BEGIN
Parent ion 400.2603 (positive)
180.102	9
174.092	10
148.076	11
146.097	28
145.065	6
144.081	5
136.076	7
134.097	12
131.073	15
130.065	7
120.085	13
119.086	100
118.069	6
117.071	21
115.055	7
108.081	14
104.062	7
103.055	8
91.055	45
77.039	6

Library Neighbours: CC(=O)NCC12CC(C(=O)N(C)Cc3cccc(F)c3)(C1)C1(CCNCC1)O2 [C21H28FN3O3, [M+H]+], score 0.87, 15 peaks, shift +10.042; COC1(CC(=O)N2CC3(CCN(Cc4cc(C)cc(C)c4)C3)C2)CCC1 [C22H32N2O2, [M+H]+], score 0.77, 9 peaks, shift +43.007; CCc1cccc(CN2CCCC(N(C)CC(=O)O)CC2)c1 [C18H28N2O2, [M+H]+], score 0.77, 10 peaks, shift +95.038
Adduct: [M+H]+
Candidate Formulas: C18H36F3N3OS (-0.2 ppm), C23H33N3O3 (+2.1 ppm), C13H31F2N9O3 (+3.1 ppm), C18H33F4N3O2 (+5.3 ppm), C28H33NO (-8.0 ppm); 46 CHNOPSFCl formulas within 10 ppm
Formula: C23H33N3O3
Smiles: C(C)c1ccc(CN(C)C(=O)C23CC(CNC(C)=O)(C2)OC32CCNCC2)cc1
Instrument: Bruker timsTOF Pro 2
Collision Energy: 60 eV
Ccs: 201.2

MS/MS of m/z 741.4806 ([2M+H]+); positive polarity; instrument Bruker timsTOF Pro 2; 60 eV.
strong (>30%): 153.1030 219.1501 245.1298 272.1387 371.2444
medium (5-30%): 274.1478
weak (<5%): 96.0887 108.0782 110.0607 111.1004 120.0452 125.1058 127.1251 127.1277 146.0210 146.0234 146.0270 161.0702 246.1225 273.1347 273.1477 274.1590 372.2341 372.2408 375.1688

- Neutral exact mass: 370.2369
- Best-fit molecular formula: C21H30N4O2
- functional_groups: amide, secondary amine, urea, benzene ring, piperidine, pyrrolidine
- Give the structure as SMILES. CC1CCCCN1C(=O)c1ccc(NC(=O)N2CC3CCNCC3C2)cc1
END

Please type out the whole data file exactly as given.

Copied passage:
Parent ion 400.2603 (positive)
180.102	9
174.092	10
148.076	11
146.097	28
145.065	6
144.081	5
136.076	7
134.097	12
131.073	15
130.065	7
120.085	13
119.086	100
118.069	6
117.071	21
115.055	7
108.081	14
104.062	7
103.055	8
91.055	45
77.039	6

Library Neighbours: CC(=O)NCC12CC(C(=O)N(C)Cc3cccc(F)c3)(C1)C1(CCNCC1)O2 [C21H28FN3O3, [M+H]+], score 0.87, 15 peaks, shift +10.042; COC1(CC(=O)N2CC3(CCN(Cc4cc(C)cc(C)c4)C3)C2)CCC1 [C22H32N2O2, [M+H]+], score 0.77, 9 peaks, shift +43.007; CCc1cccc(CN2CCCC(N(C)CC(=O)O)CC2)c1 [C18H28N2O2, [M+H]+], score 0.77, 10 peaks, shift +95.038
Adduct: [M+H]+
Candidate Formulas: C18H36F3N3OS (-0.2 ppm), C23H33N3O3 (+2.1 ppm), C13H31F2N9O3 (+3.1 ppm), C18H33F4N3O2 (+5.3 ppm), C28H33NO (-8.0 ppm); 46 CHNOPSFCl formulas within 10 ppm
Formula: C23H33N3O3
Smiles: C(C)c1ccc(CN(C)C(=O)C23CC(CNC(C)=O)(C2)OC32CCNCC2)cc1
Instrument: Bruker timsTOF Pro 2
Collision Energy: 60 eV
Ccs: 201.2

MS/MS of m/z 741.4806 ([2M+H]+); positive polarity; instrument Bruker timsTOF Pro 2; 60 eV.
strong (>30%): 153.1030 219.1501 245.1298 272.1387 371.2444
medium (5-30%): 274.1478
weak (<5%): 96.0887 108.0782 110.0607 111.1004 120.0452 125.1058 127.1251 127.1277 146.0210 146.0234 146.0270 161.0702 246.1225 273.1347 273.1477 274.1590 372.2341 372.2408 375.1688

- Neutral exact mass: 370.2369
- Best-fit molecular formula: C21H30N4O2
- functional_groups: amide, secondary amine, urea, benzene ring, piperidine, pyrrolidine
- Give the structure as SMILES. CC1CCCCN1C(=O)c1ccc(NC(=O)N2CC3CCNCC3C2)cc1